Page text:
After spending the night in the parking lot of Cheers Restaurant we set off south to Plascencia. This is a small town located at the tip of a peninsula on the Caribbean Sea. But first we wanted to checkout The Spice Farm, this place grows local and East Indian spices and the restaurant serves Indian food.
As it turns out The Spice Farm was not what we were anticipating. You can go on a guided tour of the spice gardens but they want $20US per person, which we thought was expensive for a stroll through the gardens. They have a lot of cruise ship tours, therefore the price for all their goods in $US and overpriced. The restaurant only had Mexican and local Belize food being served which was a bit of a disappointment as we were looking forward to some Indian food.
We picked up a couple of items that we were specifically looking for and decided to continued on to Plascencia, maybe we have been spoilt by Mexico with spending so much time there?
It had been a long day of driving, as in Mexico, travel times are longer than those shown on maps! When we arrived in Plascencia we had already decided that we would stay at the Mariposa Suites and Restaurant. They allow travellers like ourselves to stay in their parking lot on the condition you dined once a day in their restaurant.
The owners Bruce & Sharon are Canadians who are originally from Calgary. We can certainly recommend their hotel for those who would wish to visit the area for a vacation or travelling as we do.
After a long day’s drive, we did not feel like walking into town for the evening, so we sat at the pool where we had a beer before having dinner in the restaurant. We had a laid-back evening before retiring. Next morning, we were up early were we had our coffee sitting on the beach, what a great location this is!
After having breakfast, we were getting ready to go for a walk when we met two other Overlanders, Scott & Rachel (Sporadic Sojourns) who are from the USA, they were just leaving, having been here for a few days already themselves. Once Scott and Rachel left, we walked into the town which was about 3kms/1.5miles away further south on the tip of the peninsula from Mariposa.
Check out the sign in the middle of the next photo, I sure hope they do not get things mixed up!
After strolling around the town, we started back towards Mariposa but this time along the boardwalk which runs parallel to the seafront, where we found a place for a refreshment on the beach.
Just so you know how far we are from anywhere; this next photo will give you some reference.
As we walked along the boardwalk, we found out it’s not just a dog’s life but cats have it pretty good too!
And remember, do not go near the guard dog!
After four or five days here, we headed back north as there are no roads that take you into Guatemala or anywhere else in the south of Belize, our destination was to St. Herman’s Blue Hole National Park. This is not to be mistaken by THE BLUE HOLE, which is located about 80km/50 miles off shore within the world second largest reef.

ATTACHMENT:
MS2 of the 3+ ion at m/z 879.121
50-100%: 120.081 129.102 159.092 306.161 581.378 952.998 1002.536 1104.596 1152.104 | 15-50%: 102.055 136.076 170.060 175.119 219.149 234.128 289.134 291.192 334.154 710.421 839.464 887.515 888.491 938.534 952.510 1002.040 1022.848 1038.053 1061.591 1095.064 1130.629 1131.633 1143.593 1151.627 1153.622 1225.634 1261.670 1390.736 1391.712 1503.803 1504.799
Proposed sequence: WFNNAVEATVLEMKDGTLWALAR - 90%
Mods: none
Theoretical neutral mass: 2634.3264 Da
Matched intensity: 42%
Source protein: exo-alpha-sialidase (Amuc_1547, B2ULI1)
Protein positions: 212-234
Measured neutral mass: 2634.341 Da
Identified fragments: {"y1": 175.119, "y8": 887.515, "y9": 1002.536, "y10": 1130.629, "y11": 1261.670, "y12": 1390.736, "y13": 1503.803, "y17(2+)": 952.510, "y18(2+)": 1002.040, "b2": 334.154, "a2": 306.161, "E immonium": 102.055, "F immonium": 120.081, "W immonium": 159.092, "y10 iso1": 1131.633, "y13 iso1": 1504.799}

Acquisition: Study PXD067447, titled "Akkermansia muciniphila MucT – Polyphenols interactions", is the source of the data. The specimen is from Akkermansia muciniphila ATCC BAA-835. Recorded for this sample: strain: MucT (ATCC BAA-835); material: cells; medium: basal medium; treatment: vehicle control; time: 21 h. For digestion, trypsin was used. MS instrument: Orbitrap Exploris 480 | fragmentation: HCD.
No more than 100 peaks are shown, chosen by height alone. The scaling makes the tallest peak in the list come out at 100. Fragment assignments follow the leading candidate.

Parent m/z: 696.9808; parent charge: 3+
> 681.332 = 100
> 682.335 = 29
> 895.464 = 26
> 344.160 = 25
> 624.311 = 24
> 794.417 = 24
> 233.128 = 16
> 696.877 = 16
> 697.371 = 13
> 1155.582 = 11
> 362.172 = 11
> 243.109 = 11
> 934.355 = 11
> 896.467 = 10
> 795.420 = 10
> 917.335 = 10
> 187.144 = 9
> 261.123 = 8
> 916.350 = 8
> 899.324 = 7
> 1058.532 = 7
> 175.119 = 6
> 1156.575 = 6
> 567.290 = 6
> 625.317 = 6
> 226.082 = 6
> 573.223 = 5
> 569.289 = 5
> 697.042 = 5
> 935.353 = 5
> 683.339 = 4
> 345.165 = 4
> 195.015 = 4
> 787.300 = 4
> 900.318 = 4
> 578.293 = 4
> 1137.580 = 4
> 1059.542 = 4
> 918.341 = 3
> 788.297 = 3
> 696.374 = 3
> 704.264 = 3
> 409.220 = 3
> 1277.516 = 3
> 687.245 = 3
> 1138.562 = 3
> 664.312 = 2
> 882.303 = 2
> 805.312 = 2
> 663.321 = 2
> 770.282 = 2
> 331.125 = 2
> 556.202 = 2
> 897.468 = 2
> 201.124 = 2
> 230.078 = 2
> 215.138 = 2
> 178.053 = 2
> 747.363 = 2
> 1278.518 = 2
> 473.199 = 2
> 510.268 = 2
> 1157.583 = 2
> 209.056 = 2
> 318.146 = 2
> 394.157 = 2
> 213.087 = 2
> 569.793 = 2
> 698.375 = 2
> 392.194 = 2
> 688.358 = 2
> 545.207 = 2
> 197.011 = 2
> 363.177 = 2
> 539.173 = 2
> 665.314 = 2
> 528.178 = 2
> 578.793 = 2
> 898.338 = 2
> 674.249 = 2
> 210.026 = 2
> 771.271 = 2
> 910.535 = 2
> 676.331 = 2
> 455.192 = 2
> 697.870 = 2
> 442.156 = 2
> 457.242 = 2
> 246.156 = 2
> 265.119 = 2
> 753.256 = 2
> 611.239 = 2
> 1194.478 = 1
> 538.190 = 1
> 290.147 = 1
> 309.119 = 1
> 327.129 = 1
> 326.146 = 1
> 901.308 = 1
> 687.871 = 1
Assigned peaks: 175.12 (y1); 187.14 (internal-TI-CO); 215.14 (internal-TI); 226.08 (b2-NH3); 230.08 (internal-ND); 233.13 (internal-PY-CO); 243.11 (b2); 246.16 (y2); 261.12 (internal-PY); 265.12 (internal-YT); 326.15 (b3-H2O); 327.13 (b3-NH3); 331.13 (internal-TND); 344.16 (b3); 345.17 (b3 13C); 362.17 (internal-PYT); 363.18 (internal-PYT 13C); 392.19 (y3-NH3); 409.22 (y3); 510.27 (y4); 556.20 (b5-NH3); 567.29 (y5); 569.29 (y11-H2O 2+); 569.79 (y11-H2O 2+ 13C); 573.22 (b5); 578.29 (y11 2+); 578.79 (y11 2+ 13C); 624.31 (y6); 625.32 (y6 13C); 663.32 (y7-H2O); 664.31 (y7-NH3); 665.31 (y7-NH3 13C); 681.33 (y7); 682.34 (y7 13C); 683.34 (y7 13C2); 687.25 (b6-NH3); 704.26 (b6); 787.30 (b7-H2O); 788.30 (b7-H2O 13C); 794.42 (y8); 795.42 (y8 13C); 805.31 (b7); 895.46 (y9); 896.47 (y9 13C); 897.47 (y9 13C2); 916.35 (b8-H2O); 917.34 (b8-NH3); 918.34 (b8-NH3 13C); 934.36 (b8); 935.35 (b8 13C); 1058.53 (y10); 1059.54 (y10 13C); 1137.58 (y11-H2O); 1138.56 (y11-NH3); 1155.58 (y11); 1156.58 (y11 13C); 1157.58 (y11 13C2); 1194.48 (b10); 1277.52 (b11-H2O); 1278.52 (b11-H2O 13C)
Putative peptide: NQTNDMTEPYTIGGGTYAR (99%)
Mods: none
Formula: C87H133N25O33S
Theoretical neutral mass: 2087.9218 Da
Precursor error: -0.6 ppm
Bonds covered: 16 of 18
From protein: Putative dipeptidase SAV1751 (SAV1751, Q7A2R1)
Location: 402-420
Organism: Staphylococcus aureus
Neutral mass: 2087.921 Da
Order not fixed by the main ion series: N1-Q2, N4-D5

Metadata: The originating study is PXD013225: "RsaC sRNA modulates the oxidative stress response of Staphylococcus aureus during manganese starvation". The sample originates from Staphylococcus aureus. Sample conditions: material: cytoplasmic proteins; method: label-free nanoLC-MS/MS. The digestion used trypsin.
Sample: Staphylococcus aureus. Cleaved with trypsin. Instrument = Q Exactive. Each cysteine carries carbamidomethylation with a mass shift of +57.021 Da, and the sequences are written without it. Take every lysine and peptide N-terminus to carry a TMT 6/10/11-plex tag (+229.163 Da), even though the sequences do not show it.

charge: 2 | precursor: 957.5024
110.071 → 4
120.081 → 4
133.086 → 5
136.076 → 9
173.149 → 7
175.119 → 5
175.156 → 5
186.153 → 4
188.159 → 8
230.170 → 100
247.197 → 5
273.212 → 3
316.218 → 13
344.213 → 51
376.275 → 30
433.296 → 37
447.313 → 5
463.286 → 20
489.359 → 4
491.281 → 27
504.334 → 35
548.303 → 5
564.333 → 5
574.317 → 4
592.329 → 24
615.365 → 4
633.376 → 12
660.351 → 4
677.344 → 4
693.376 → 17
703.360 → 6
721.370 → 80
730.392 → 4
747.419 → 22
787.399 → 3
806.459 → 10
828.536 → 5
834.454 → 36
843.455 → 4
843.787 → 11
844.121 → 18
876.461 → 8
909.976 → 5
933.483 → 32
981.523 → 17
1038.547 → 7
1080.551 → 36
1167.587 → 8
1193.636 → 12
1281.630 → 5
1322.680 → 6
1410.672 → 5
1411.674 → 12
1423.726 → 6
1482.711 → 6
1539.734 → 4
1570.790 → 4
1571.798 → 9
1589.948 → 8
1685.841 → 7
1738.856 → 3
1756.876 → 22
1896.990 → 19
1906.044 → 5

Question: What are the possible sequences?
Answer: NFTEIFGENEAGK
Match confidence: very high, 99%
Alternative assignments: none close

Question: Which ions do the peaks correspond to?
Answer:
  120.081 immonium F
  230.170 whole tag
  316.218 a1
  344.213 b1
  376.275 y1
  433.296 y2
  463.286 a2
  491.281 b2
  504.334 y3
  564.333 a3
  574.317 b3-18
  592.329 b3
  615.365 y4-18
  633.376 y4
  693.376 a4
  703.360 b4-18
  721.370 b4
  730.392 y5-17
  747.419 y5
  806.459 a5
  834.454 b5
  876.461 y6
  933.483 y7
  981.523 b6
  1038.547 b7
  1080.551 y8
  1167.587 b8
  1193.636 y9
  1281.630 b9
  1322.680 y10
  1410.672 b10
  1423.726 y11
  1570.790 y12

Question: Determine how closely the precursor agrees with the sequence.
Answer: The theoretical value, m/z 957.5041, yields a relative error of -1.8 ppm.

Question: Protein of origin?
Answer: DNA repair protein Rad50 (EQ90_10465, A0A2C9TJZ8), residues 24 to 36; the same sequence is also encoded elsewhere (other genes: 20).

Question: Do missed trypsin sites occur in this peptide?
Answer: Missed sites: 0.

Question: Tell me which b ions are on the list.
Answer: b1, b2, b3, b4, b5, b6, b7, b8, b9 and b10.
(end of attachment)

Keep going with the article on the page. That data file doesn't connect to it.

In the National Park there is a Cenote and some caves that can be visited plus all kinds of wild animals, birds and bugs that can be seen.
First, we set-off to see the Cenote.
When we arrived at the Blue Hole, we found there was a group from a Christian School in the US that had been relaxing in the pool but were now heading to the entrance of a small cave where the water flowed. Once inside the small cavern they started sign using the cave’s acoustics, the sound was quite impressive as they had no instrument’s, they just harmonized.
Next up we visited the main cave.
When we reached as far as we could go inside the cave without a guide we stopped for a moment as we could hear voices, then we saw some lights, before long there was a floating armada of innertubes sailing by with people in them. We had done this activity many years ago at another location while visiting Belize on a cruise ship.
We left the caves to head back to the Ranger Station where we would be staying the night when Catherine spotted a snake, it was only about 16inch/400mm long
When we returned to the Ranger Station, we mentioned about seeing the snake and showed them a photo, they told us it was a Fer-de-lance and is highly poisonous.
The fer-de-lance (Bothrops asper)
The fer-de-lance, widely known in Belize as the yellow-jaw tommygoff, is among one of Belize’s eight venomous snakes. The fer-de-lance can be distinguished by its cream to yellow colored labial scales as well as a brown skin with white-lined black saddles running vertically down its back. It can be found throughout Belize, inhabiting both pine and broadleaf forests, often seeking refuge underneath rocks, in crevices, and among clusters of leaves of woody debris. They are most active at night.
It is responsible for the highest number of deaths from a snake bite in the region. The males in particular can be aggressive, and will not hesitate to strike when it feels cornered and threatened. However, given enough space, it will flee rather than fight, and does NOT chase or pursue people. (As per the Belize Zoo: http://www.belizezoo.org/reptiles/fer-de-lance.html )
That night while we sat out after dinner enjoying the evening, a couple of the Rangers came over and joined us. All of a sudden in the dark there was quite the noise coming from the jungle. We asked the rangers if that was a bird upon which they replied “No it was a beetle; it was mating season and that was the mating call”. Then we thought we were seeing Firefly’s, again the Rangers said; “They are also beetles”. What we were seeing was their eyes which light up, again due to mating season, they were trying to attract a mate.
After a night in the jungle listening to all the various noises, we awoke, had some breakfast then continued north.
Next: San Ignacio